How to Fertilize Olive Trees
Olive trees can benefit from a slow-release, balanced fertilizer or compost. Avoid chemical fertilizers if possible, as they can harm the soil’s beneficial organisms and lead to long-term issues.
The ideal fertilizer for olive trees should contain a balanced mix of NPK, as well as secondary nutrients like iron, zinc, and magnesium.
To see which fertilizer I use and recommend, see my recommended fertilizer page.
Soil pH is also important for olive trees, as it affects nutrient availability.
Olive trees prefer a soil pH between 7.0 and 8.0.
To measure your soil’s pH, you can use pH strips or a pH meter. If the pH needs adjustment, use appropriate soil amendments like wood ash, biochar, or lime for acidic soil, and sand, peat moss, or coffee grounds for alkaline soil.
More Tips for Better Fruit Production
In addition to sunlight, pollination, pruning, and nutrient management, there are several other factors that influence fruit production in olive trees. Here are some additional tips to help your tree produce more fruit:
- Water management: Olive trees are drought-tolerant, but they still require proper watering to produce fruit. Too much water can lead to root rot, while too little can stress the tree and reduce fruit production. Monitor your tree’s water needs by checking the soil moisture. It should feel like a wrung-out sponge, not too wet or too dry. Water deeply and infrequently, allowing the top 2-4 inches of soil to dry out between watering. This promotes strong root growth and helps prevent water-related issues.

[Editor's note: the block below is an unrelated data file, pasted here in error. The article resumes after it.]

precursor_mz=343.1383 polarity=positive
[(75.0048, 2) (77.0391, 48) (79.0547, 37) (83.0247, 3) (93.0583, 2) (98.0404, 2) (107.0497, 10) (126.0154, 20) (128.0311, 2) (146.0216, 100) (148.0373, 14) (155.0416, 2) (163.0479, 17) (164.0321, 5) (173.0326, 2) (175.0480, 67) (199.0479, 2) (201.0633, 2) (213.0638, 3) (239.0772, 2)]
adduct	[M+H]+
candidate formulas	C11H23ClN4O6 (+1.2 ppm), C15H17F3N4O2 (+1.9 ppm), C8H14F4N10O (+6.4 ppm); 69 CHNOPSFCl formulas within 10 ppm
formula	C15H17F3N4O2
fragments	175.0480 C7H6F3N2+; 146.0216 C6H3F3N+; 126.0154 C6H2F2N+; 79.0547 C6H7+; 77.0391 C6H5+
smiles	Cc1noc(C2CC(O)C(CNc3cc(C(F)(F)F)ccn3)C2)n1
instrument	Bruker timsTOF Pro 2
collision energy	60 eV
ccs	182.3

- Temperature and climate: Olive trees thrive in Mediterranean-like climates, with hot, dry summers and cool, wet winters. If your local climate is not ideal for olive trees, provide extra care to ensure fruit production. For example, if you live in a colder region, protect your tree during winter by wrapping it in burlap or using a tree guard. In extremely hot climates, make sure the tree has sufficient water and is protected from excessive heat.
- Disease and pest control: Olive trees can suffer from various pests and diseases that can negatively impact fruit production. Common issues include olive fruit fly, olive knot, and verticillium wilt. Inspect your tree regularly for signs of infestation or disease, and address any problems as soon as they arise. Use organic pest control methods, such as introducing beneficial insects or applying neem oil, to minimize chemical use and maintain a healthy ecosystem.
- Girdling: Girdling, also known as ring-barking, is a technique used to encourage fruit production in some fruit trees, including olive trees. By removing a narrow strip of bark around the tree’s trunk, you can temporarily disrupt the flow of nutrients, causing the tree to redirect energy into fruit production. While girdling can be effective, it can also stress the tree and should be used with caution. Only attempt girdling if you’re confident in your ability to do it correctly, and consult with an experienced arborist if you’re unsure.
- Tree age: Olive trees can take several years to begin producing fruit. In some cases, it may take up to 5 years or more for a tree to mature and start bearing fruit. Be patient with your tree and provide consistent care during its early years.